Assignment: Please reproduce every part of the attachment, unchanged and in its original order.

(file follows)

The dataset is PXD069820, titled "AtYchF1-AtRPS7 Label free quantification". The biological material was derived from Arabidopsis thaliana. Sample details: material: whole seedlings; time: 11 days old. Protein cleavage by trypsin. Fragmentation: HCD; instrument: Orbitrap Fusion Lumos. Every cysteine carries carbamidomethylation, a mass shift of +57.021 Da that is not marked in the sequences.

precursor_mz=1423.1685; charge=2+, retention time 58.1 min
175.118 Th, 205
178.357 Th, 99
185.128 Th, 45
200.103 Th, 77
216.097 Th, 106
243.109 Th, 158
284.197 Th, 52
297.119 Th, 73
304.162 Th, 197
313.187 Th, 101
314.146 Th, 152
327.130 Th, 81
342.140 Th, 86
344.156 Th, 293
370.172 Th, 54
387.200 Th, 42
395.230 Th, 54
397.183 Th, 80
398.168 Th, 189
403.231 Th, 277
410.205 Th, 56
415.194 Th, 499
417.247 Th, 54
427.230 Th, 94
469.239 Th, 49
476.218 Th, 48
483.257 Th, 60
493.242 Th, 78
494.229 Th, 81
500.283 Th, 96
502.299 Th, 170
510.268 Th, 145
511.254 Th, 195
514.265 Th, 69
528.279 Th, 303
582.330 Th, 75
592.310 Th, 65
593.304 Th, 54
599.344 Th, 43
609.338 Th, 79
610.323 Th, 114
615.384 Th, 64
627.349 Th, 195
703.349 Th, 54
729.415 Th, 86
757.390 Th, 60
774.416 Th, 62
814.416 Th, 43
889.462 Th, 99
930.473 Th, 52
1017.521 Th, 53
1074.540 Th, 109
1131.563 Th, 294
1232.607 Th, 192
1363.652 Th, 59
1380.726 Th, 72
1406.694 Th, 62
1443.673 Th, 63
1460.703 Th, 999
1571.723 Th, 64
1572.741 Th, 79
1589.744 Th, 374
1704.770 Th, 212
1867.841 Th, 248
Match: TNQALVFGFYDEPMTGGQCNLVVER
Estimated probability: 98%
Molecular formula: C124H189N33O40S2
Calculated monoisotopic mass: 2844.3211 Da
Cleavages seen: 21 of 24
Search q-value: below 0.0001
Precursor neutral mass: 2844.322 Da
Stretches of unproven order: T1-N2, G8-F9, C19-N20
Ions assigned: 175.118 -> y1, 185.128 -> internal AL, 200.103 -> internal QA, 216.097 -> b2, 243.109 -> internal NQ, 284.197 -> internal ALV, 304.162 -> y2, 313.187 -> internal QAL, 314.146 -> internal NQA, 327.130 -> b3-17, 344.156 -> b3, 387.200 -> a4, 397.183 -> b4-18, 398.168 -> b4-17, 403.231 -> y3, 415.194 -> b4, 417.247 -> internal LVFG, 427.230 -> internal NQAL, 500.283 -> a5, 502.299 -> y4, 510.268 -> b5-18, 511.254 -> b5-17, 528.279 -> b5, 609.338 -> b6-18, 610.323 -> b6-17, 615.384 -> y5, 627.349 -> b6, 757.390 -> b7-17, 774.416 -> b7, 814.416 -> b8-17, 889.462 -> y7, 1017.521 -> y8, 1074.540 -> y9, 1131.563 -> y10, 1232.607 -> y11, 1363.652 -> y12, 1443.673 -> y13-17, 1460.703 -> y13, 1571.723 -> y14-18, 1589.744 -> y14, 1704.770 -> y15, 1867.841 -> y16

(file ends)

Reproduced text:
The dataset is PXD069820, titled "AtYchF1-AtRPS7 Label free quantification". The biological material was derived from Arabidopsis thaliana. Sample details: material: whole seedlings; time: 11 days old. Protein cleavage by trypsin. Fragmentation: HCD; instrument: Orbitrap Fusion Lumos. Every cysteine carries carbamidomethylation, a mass shift of +57.021 Da that is not marked in the sequences.

precursor_mz=1423.1685; charge=2+, retention time 58.1 min
175.118 Th, 205
178.357 Th, 99
185.128 Th, 45
200.103 Th, 77
216.097 Th, 106
243.109 Th, 158
284.197 Th, 52
297.119 Th, 73
304.162 Th, 197
313.187 Th, 101
314.146 Th, 152
327.130 Th, 81
342.140 Th, 86
344.156 Th, 293
370.172 Th, 54
387.200 Th, 42
395.230 Th, 54
397.183 Th, 80
398.168 Th, 189
403.231 Th, 277
410.205 Th, 56
415.194 Th, 499
417.247 Th, 54
427.230 Th, 94
469.239 Th, 49
476.218 Th, 48
483.257 Th, 60
493.242 Th, 78
494.229 Th, 81
500.283 Th, 96
502.299 Th, 170
510.268 Th, 145
511.254 Th, 195
514.265 Th, 69
528.279 Th, 303
582.330 Th, 75
592.310 Th, 65
593.304 Th, 54
599.344 Th, 43
609.338 Th, 79
610.323 Th, 114
615.384 Th, 64
627.349 Th, 195
703.349 Th, 54
729.415 Th, 86
757.390 Th, 60
774.416 Th, 62
814.416 Th, 43
889.462 Th, 99
930.473 Th, 52
1017.521 Th, 53
1074.540 Th, 109
1131.563 Th, 294
1232.607 Th, 192
1363.652 Th, 59
1380.726 Th, 72
1406.694 Th, 62
1443.673 Th, 63
1460.703 Th, 999
1571.723 Th, 64
1572.741 Th, 79
1589.744 Th, 374
1704.770 Th, 212
1867.841 Th, 248
Match: TNQALVFGFYDEPMTGGQCNLVVER
Estimated probability: 98%
Molecular formula: C124H189N33O40S2
Calculated monoisotopic mass: 2844.3211 Da
Cleavages seen: 21 of 24
Search q-value: below 0.0001
Precursor neutral mass: 2844.322 Da
Stretches of unproven order: T1-N2, G8-F9, C19-N20
Ions assigned: 175.118 -> y1, 185.128 -> internal AL, 200.103 -> internal QA, 216.097 -> b2, 243.109 -> internal NQ, 284.197 -> internal ALV, 304.162 -> y2, 313.187 -> internal QAL, 314.146 -> internal NQA, 327.130 -> b3-17, 344.156 -> b3, 387.200 -> a4, 397.183 -> b4-18, 398.168 -> b4-17, 403.231 -> y3, 415.194 -> b4, 417.247 -> internal LVFG, 427.230 -> internal NQAL, 500.283 -> a5, 502.299 -> y4, 510.268 -> b5-18, 511.254 -> b5-17, 528.279 -> b5, 609.338 -> b6-18, 610.323 -> b6-17, 615.384 -> y5, 627.349 -> b6, 757.390 -> b7-17, 774.416 -> b7, 814.416 -> b8-17, 889.462 -> y7, 1017.521 -> y8, 1074.540 -> y9, 1131.563 -> y10, 1232.607 -> y11, 1363.652 -> y12, 1443.673 -> y13-17, 1460.703 -> y13, 1571.723 -> y14-18, 1589.744 -> y14, 1704.770 -> y15, 1867.841 -> y16